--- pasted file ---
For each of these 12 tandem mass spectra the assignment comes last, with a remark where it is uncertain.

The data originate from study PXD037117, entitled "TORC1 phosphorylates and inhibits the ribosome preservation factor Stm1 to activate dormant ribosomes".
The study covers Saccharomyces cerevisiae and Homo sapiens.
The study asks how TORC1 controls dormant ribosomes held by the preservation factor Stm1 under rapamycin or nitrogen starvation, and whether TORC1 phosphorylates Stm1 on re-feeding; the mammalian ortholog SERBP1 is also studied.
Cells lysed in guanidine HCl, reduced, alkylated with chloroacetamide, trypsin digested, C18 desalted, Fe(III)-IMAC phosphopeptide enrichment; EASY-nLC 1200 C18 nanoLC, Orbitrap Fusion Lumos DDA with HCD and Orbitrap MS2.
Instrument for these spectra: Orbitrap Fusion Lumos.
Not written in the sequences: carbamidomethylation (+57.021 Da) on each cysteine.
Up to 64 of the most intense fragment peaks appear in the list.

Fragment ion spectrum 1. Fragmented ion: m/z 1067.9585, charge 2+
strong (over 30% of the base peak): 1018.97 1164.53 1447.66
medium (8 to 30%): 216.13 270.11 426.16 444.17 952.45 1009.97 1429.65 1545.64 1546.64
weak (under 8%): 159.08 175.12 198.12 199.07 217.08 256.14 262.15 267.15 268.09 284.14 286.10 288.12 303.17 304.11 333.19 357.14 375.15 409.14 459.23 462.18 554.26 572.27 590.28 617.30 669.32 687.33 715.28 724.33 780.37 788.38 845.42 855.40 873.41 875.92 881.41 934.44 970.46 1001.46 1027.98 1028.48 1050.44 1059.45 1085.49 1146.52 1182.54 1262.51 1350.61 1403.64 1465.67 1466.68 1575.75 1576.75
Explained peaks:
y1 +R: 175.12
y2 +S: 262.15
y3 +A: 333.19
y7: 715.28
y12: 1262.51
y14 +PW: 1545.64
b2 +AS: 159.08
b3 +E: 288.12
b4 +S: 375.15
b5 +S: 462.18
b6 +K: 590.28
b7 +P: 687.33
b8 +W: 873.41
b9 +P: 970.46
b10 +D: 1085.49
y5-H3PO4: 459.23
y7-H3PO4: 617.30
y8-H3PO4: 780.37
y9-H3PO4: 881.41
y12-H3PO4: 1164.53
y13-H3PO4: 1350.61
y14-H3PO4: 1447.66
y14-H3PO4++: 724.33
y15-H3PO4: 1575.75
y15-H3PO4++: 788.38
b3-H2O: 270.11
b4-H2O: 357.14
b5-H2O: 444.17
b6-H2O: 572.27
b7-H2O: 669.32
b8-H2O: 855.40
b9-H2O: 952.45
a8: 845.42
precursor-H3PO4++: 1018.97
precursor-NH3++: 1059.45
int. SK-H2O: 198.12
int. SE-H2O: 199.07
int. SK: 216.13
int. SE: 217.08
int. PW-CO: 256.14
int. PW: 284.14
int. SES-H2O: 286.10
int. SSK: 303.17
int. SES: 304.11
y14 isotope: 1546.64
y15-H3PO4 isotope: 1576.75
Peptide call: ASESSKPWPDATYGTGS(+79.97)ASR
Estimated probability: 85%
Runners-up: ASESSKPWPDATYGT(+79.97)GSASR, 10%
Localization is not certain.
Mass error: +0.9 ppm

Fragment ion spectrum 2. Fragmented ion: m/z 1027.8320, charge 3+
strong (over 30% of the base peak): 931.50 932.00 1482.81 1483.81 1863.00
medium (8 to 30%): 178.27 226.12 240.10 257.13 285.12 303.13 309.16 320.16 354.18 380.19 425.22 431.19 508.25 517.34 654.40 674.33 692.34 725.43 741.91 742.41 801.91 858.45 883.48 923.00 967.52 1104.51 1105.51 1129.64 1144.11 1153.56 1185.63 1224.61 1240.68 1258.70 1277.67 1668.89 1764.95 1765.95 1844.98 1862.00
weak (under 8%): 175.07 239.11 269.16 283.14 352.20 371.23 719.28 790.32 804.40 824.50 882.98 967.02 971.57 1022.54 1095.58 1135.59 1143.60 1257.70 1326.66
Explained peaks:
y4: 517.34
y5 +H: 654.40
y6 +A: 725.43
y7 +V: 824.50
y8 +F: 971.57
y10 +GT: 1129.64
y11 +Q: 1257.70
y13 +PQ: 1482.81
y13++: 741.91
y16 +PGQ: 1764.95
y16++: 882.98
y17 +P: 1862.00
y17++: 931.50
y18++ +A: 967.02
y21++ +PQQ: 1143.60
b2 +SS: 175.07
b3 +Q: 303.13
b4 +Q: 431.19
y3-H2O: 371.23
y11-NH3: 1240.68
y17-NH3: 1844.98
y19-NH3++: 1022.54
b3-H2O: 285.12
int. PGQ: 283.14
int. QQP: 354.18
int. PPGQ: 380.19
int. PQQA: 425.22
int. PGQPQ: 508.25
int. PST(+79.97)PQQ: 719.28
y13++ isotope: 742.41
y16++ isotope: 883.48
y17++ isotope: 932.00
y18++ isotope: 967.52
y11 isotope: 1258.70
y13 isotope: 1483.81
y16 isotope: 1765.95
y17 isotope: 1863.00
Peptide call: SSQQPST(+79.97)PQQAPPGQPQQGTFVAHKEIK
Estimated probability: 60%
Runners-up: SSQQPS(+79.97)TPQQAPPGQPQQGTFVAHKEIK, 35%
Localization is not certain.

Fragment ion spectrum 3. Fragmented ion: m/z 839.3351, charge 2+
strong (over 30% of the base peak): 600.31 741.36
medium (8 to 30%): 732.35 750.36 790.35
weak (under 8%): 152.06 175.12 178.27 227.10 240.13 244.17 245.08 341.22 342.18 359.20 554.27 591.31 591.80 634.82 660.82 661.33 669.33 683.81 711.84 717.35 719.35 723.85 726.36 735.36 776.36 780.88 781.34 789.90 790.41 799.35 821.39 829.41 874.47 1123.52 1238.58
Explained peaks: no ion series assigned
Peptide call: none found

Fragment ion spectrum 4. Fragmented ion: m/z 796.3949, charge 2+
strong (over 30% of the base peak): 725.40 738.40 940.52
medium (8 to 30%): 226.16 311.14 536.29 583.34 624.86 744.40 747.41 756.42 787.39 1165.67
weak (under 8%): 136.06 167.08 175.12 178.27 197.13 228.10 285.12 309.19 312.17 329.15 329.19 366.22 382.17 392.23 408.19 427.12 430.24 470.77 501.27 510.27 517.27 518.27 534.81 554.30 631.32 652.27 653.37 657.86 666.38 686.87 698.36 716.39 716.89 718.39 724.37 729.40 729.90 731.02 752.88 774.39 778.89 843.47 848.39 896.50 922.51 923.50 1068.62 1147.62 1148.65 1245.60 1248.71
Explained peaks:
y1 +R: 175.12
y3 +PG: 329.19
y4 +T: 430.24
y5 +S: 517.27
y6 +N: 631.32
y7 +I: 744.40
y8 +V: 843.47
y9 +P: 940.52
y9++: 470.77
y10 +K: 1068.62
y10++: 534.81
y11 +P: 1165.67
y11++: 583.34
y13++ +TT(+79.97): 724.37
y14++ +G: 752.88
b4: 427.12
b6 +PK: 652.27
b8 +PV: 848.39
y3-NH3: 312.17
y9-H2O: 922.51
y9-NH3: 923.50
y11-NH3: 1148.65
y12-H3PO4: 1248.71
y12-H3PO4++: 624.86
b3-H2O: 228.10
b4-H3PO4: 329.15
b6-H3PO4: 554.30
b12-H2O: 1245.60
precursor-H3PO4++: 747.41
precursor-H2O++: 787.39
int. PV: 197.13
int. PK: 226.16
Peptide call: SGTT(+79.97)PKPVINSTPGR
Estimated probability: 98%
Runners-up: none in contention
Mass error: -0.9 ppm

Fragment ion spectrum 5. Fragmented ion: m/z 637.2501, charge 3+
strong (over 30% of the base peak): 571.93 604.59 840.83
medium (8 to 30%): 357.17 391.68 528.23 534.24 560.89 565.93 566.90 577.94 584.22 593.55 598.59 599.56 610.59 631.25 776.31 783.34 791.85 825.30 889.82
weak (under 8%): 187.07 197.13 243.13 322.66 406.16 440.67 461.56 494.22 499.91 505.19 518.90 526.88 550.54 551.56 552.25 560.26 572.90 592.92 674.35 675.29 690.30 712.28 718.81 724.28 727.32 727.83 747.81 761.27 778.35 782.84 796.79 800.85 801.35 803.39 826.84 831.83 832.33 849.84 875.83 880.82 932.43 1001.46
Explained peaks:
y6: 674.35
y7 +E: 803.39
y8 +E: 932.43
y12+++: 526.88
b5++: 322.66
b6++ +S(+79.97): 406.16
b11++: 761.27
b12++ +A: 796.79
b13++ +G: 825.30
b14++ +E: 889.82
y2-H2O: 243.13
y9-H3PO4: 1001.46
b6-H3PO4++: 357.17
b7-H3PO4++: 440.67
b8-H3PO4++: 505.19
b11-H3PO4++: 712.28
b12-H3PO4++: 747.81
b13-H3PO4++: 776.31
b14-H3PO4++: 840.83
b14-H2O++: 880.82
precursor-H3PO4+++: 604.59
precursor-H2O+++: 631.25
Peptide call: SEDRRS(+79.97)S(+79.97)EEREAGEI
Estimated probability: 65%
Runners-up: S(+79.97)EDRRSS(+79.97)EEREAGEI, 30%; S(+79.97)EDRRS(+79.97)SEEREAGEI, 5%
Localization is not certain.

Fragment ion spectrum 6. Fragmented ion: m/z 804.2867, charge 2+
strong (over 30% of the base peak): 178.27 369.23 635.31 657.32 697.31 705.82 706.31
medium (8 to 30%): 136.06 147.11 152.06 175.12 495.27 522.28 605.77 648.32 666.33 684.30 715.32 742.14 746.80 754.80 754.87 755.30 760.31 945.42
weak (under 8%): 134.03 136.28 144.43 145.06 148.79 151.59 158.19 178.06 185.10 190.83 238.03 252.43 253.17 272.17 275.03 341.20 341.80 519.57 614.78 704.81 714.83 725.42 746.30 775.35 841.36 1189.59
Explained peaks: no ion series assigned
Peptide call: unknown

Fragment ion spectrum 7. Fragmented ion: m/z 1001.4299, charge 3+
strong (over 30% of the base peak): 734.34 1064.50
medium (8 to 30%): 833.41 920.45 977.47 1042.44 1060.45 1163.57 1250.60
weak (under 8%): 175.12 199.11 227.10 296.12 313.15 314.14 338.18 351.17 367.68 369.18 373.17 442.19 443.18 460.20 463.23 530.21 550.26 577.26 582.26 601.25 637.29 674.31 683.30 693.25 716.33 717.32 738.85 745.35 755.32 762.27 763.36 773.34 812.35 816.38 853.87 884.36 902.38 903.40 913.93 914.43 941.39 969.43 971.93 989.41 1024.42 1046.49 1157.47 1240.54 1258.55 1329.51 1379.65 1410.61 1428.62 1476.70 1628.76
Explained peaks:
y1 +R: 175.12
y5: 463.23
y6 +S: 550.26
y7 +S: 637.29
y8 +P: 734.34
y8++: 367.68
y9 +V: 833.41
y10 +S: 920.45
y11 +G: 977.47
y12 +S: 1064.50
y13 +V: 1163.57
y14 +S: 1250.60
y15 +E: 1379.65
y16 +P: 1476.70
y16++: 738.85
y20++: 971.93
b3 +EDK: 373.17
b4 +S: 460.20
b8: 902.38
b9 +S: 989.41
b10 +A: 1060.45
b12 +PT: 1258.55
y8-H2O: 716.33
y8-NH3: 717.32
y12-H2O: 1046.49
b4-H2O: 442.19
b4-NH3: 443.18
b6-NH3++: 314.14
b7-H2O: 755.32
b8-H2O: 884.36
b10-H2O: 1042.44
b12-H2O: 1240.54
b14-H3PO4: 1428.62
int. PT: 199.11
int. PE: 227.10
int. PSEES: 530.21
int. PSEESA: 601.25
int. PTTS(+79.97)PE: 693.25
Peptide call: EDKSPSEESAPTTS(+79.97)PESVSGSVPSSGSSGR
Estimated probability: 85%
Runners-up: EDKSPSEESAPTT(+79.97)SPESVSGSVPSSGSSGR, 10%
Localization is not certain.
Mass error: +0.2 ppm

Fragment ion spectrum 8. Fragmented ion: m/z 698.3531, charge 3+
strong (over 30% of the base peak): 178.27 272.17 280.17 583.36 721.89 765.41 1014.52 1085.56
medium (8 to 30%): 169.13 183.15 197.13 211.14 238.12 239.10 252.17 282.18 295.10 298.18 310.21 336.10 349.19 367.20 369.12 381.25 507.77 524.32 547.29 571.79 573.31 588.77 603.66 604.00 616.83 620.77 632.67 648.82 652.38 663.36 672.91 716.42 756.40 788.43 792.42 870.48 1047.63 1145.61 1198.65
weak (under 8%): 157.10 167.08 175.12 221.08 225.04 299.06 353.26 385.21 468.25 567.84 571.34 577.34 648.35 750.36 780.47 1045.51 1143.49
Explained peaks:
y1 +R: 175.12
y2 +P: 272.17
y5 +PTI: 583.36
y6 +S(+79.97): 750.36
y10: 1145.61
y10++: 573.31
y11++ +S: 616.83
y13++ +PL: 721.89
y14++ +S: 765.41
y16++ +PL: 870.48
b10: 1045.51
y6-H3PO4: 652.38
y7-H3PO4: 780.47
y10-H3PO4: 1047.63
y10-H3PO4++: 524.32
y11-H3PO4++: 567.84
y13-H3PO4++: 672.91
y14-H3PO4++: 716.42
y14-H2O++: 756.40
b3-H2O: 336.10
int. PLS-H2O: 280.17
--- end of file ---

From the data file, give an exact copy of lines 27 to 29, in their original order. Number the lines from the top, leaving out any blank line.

b9 +P: 970.46
b10 +D: 1085.49
y5-H3PO4: 459.23